All fees for legal services rendered and all other income you may receive in connection with your activities as an attorney (including from lecturing and authorship) commencing 1 May 1997 will be the property of the Corporation. You will bill clients at such rates as may be mutually agreed upon between us, taking into account the general Member billing structure at this firm.

Napolitano also agreed:

Income earned by you from lecturing and authorship will belong to the Firm . . . but it is agreed you may retain that income as you collect it - the total will be credited against any year-end bonus awarded to you.

Additionally, in the agreement, Napolitano stated that he had delivered to the Firm a list of all of his potential clients. However, no such list has been located at Sills, and Napolitano has denied retaining a copy. Napolitano testified at his deposition that he "doubted" that he mentioned his role in the Licette litigation in negotiations with Sills.

Napolitano informed Benanty of his impending move to Sills. At the time, according to Benanty, Napolitano was:

Running the lawsuit. Everything from making the highest level strategic decision to the lowest of an administrative letter to a clerk of the court.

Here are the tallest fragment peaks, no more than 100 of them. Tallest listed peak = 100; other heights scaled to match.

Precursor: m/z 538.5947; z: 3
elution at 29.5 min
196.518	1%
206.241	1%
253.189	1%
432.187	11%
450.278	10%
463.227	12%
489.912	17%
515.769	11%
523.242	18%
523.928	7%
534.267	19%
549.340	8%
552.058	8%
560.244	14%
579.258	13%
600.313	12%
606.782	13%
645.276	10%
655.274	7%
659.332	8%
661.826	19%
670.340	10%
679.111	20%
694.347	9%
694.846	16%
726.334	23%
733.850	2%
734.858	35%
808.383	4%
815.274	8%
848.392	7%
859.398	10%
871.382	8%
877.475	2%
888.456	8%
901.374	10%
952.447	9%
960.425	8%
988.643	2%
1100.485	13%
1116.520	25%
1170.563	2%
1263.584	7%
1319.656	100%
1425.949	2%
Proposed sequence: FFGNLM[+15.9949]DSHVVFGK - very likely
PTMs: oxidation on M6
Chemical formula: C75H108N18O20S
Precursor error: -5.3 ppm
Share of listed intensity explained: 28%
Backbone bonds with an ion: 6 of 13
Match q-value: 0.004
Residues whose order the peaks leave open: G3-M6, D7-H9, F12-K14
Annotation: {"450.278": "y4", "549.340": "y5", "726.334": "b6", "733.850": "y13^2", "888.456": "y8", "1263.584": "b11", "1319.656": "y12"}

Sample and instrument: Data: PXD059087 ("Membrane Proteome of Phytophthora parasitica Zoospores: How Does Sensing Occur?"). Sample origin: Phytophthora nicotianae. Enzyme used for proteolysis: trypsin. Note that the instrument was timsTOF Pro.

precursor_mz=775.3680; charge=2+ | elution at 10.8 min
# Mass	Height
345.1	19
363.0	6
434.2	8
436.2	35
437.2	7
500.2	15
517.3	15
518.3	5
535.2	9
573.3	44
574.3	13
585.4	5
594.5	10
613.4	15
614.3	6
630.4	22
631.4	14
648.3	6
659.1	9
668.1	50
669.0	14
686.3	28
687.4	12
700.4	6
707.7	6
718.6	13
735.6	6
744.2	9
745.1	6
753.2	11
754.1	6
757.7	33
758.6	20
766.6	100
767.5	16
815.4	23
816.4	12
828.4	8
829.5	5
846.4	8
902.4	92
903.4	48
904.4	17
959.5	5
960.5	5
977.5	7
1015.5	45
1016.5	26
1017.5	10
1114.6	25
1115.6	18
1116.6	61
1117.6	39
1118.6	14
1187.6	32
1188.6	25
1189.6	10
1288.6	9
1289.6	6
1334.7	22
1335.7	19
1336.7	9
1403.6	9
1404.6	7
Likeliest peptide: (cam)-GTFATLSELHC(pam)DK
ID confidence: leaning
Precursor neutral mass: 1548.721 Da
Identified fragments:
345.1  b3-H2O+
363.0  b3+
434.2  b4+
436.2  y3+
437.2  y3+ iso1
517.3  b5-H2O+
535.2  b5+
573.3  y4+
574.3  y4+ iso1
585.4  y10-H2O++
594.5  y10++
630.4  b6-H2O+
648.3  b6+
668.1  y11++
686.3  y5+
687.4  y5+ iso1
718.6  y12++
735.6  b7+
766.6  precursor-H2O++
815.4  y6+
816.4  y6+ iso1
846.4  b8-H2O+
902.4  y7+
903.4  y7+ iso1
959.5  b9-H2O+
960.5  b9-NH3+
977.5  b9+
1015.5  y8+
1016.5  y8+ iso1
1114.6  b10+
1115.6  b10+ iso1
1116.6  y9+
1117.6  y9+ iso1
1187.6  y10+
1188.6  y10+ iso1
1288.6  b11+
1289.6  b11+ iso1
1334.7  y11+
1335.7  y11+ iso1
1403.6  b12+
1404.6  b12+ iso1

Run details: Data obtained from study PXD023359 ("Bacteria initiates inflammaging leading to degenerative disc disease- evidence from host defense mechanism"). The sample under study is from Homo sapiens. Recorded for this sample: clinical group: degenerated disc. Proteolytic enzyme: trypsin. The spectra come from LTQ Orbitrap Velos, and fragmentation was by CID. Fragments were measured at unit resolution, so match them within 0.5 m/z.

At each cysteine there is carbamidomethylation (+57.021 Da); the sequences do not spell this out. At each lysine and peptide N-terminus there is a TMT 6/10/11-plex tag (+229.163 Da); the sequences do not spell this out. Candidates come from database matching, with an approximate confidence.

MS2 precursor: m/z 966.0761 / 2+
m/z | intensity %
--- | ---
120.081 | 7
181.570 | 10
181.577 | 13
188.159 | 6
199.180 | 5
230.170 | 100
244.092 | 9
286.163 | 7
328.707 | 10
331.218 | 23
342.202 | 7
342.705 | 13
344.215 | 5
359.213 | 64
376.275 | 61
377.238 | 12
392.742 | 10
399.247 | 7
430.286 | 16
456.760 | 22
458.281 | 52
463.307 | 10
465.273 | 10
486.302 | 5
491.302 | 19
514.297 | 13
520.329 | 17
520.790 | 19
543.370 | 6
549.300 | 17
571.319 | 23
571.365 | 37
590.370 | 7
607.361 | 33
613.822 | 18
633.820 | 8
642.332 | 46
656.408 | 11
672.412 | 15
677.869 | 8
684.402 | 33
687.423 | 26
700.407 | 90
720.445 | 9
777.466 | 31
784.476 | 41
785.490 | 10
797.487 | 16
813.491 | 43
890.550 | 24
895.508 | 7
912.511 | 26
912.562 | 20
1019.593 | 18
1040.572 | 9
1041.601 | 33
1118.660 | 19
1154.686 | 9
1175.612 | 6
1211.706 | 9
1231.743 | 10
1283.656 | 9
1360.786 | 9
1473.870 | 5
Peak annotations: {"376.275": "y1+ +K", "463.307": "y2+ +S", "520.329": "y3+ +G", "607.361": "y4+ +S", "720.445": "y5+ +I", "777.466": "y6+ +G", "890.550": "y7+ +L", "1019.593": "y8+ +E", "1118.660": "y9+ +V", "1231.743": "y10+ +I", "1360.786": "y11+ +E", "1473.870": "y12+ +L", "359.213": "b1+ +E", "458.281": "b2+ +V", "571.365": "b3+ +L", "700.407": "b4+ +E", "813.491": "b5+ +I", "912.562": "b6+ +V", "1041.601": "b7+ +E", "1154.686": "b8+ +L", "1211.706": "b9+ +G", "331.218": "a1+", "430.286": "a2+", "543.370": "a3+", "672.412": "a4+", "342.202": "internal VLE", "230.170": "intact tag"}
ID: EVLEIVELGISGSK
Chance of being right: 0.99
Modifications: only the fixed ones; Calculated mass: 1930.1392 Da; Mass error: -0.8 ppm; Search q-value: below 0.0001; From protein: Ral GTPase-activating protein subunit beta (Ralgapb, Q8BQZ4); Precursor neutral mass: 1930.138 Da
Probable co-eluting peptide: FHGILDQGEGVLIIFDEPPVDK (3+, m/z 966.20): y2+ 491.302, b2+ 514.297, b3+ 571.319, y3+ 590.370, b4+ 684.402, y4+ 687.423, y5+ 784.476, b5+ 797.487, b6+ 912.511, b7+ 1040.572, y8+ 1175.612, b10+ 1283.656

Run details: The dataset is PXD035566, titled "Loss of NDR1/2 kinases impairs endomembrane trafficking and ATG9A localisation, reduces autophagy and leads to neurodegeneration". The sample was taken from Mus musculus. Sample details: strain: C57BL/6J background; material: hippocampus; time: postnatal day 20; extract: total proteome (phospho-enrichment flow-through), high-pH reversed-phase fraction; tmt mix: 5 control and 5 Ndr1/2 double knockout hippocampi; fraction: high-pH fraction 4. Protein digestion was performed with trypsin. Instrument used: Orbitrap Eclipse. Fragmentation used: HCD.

Strategically it was Napolitano in my book. I have to say from the time that Boyle reversed and reinstated the case or whatever, reopened the case, from that point on Napolitano was my man. He was the guy . . . that I listened to.

The record indicates that Benanty wished Napolitano to continue his role in the litigation after joining the Sills firm. According to Benanty's deposition testimony, Napolitano proposed that the Sills firm would represent Licette as lead attorneys if Benanty agreed to fire Lentz & Gengaro.*fn3 Upon Benanty's refusal, Napolitano offered to act as lead consulting attorney, so long as all work was done under Lentz & Gengaro's name.

Napolitano testified that he had discussed with Benanty the fact that Sills could not and would not take the Licette case back. Benanty had fired the firm, and the firm had washed its hands of him. Napolitano testified that "[i]t would have required a significant change in [the Sills firm's] thinking and in Mr. Benanty's thinking about each other for [the firm] to have represented him." A private consultancy arrangement was the result. In Napolitano's view, the payments to him made by Benanty for his services as a consultant did not constitute fees for legal services, and he was never called upon by Sills to account for them.